If you're seeking a loan but have a poor credit score, no credit history or an income that's too low to qualify independently, you may ask another party to serve as a co-signer. A co-signer assumes responsibility for the loan in the event you fail to pay loan installments. To qualify as a co-signer, a person must have a solid credit rating, as well as proof of income.
Who Needs a Co-Signer?
Young people, students and adults without a solid credit history or income stream often need the help of a co-signer to qualify for a loan. You may ask a trusted family member to serve in this capacity. It’s advisable to discuss potential areas for friction before entering this type of agreement to ensure family harmony.
Your co-signer should have a credit score of at least 700. In essence, a co-signer is qualifying for a loan just as if it were his own. Your co-signer may be asked to show proof of income via previous tax returns, paycheck stubs or even bank statements. When a person co-signs for you, he agrees to the same terms as you, the primary signer.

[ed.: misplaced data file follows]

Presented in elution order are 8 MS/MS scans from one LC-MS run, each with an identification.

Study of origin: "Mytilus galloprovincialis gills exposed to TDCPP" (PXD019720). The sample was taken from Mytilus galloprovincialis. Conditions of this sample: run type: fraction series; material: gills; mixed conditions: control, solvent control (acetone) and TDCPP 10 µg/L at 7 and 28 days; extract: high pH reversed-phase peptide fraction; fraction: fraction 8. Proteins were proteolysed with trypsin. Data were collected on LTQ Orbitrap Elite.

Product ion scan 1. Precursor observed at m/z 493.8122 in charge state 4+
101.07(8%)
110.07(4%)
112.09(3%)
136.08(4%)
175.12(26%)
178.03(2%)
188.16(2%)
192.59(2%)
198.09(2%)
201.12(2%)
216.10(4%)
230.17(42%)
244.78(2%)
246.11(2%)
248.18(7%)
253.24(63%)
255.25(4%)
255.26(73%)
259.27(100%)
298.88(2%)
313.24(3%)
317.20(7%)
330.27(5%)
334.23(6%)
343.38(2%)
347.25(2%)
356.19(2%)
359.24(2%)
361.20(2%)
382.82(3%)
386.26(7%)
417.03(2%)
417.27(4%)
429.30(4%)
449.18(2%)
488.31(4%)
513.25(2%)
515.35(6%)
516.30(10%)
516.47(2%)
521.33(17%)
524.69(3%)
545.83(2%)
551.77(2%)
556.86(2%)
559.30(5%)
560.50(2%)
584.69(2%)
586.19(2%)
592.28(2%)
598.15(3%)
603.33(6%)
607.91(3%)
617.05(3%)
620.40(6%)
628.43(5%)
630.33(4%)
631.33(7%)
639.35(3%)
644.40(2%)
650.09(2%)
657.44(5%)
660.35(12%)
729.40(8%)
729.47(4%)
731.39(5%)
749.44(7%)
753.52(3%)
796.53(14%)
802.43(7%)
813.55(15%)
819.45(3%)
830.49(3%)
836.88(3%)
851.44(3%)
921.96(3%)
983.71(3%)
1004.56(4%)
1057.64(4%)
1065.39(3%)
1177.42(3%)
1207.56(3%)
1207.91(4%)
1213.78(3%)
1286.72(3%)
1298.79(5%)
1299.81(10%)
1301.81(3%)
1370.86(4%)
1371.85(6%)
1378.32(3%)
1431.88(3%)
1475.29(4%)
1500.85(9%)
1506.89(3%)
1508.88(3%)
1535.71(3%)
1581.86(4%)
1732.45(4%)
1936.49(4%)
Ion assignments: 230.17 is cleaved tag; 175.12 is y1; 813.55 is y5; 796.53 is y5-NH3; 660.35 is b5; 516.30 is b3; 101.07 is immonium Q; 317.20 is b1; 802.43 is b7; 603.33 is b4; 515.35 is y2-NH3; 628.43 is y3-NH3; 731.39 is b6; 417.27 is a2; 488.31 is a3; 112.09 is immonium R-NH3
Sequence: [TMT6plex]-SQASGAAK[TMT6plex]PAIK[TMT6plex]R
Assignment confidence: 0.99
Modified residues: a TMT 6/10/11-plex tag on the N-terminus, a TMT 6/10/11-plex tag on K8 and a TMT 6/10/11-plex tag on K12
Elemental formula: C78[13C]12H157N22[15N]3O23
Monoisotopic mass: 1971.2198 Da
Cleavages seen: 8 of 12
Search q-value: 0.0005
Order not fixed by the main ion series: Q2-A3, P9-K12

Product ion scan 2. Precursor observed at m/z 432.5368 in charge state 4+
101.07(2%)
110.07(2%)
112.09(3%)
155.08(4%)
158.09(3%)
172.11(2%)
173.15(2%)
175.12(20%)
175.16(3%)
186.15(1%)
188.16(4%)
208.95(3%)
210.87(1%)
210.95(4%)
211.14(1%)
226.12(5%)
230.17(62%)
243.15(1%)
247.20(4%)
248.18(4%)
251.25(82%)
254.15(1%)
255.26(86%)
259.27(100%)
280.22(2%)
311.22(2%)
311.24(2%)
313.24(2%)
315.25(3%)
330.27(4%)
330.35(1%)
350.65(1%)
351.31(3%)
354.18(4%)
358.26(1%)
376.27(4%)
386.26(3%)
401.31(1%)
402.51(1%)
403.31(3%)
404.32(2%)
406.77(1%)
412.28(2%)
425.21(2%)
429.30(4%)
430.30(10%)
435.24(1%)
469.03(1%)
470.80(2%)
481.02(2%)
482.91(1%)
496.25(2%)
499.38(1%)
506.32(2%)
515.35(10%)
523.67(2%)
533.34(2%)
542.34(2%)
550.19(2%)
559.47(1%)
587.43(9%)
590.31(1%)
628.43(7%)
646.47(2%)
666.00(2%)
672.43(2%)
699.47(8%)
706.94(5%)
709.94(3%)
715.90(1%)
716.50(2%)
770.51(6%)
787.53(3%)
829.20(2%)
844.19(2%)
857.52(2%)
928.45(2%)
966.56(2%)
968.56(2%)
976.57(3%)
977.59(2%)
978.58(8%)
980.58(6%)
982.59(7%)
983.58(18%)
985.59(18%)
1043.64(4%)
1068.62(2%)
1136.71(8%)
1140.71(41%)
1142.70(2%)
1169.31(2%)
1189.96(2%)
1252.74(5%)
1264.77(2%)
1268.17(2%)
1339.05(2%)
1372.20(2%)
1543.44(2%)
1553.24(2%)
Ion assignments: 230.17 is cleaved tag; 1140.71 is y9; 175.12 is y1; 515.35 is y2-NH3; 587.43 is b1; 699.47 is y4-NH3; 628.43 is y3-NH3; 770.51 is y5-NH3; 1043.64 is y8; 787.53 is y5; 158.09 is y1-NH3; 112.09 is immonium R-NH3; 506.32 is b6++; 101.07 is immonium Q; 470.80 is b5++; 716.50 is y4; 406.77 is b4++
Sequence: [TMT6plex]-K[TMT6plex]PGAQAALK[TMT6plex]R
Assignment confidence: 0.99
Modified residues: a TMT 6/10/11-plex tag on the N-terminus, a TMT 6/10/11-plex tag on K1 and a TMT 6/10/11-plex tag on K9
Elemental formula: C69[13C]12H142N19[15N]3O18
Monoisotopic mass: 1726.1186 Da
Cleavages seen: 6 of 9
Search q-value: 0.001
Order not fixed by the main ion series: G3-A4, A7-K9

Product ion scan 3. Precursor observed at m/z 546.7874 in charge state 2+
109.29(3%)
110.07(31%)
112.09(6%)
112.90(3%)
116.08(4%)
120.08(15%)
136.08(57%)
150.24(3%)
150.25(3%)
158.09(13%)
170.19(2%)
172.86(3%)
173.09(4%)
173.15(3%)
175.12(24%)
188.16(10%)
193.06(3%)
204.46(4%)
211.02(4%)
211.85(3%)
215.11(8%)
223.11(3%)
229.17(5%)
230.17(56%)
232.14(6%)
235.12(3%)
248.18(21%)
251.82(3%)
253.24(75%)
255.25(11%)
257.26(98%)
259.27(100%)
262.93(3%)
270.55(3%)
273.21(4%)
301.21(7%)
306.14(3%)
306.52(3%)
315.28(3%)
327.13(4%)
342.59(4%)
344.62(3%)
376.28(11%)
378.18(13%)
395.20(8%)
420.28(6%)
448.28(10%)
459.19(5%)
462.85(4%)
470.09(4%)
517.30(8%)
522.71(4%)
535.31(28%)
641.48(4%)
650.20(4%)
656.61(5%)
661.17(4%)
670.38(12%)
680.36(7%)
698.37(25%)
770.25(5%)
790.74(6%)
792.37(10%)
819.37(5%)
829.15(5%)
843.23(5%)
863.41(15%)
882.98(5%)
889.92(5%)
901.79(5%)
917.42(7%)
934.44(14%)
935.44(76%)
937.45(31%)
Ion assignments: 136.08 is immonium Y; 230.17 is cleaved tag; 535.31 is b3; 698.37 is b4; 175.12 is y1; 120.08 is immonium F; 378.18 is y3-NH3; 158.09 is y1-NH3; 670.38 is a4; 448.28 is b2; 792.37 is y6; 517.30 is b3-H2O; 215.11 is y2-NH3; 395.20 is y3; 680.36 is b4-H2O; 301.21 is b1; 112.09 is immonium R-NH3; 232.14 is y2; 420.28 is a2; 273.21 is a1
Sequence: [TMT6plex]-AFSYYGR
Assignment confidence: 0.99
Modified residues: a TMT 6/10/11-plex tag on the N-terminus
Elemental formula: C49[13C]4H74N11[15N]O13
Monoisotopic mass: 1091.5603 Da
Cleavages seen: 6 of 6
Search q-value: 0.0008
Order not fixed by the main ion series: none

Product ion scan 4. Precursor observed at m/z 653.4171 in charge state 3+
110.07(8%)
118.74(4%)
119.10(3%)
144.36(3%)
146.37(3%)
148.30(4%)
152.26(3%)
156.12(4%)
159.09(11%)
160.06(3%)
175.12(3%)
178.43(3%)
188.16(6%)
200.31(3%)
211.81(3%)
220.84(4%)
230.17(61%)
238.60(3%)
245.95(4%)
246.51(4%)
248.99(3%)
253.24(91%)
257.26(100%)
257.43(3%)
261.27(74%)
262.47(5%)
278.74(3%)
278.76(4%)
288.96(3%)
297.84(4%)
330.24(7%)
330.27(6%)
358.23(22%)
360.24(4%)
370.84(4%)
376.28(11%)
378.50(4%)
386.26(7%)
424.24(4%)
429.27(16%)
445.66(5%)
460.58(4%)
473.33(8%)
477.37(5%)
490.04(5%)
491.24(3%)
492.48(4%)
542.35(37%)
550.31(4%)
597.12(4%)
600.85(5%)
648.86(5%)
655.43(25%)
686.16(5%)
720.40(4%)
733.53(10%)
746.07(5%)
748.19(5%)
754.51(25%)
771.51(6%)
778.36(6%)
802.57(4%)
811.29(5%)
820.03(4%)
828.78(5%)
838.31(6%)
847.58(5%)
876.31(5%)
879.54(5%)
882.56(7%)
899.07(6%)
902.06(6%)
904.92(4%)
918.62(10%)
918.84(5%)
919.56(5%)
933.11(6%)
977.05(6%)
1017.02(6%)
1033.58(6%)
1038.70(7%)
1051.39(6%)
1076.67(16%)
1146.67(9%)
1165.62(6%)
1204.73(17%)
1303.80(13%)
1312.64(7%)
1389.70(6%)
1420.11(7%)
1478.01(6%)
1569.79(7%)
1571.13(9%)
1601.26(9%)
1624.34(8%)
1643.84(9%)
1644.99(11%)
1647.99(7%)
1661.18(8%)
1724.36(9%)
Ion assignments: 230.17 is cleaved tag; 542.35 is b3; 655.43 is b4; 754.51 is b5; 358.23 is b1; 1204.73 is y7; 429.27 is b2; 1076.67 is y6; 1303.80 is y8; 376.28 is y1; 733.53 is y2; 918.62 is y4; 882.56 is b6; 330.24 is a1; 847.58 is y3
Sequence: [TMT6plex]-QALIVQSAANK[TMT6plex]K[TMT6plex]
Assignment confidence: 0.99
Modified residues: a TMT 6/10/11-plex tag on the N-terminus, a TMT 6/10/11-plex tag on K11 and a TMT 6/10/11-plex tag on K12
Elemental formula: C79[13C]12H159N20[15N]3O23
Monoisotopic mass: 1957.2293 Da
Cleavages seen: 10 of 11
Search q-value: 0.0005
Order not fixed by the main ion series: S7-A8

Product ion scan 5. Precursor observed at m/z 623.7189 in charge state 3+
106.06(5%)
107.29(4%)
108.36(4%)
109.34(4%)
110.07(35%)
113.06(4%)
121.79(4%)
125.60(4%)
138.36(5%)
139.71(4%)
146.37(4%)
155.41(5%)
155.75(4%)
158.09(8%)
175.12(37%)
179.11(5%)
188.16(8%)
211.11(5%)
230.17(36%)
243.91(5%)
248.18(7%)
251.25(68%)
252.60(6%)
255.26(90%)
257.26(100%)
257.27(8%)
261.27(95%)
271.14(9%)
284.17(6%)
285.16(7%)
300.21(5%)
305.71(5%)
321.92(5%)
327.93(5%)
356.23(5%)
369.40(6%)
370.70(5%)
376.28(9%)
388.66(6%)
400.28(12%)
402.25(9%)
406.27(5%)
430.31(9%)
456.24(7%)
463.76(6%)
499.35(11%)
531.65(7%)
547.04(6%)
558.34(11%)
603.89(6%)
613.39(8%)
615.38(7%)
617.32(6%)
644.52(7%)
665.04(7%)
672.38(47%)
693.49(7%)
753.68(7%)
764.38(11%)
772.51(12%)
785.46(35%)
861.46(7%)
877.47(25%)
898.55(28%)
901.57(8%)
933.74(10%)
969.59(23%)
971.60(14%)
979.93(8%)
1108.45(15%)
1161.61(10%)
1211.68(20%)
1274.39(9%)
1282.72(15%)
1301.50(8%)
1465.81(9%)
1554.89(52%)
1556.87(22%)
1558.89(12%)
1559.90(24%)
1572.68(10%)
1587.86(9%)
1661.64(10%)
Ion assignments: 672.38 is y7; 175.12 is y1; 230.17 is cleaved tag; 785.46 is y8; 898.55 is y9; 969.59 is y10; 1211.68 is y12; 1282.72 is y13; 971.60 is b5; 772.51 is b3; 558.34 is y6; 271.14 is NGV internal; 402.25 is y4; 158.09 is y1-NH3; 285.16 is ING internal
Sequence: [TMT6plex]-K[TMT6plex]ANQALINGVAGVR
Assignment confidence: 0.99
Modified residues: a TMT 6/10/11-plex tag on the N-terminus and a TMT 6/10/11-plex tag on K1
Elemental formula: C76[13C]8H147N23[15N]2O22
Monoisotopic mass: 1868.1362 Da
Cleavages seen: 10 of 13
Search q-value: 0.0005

Checking a Potential Co-Signer’s Credit
If you're considering using a co-signer for a loan, you'll want to know that individual's credit score before applying. While it's not possible to access someone’s credit history without her permission, you can ask her to request a free credit report from the government. If a potential co-signer is uncomfortable sharing this part of her financial history with you directly, ask her to meet privately with a loan officer and get back to you with details about her eligibility as a co-signer.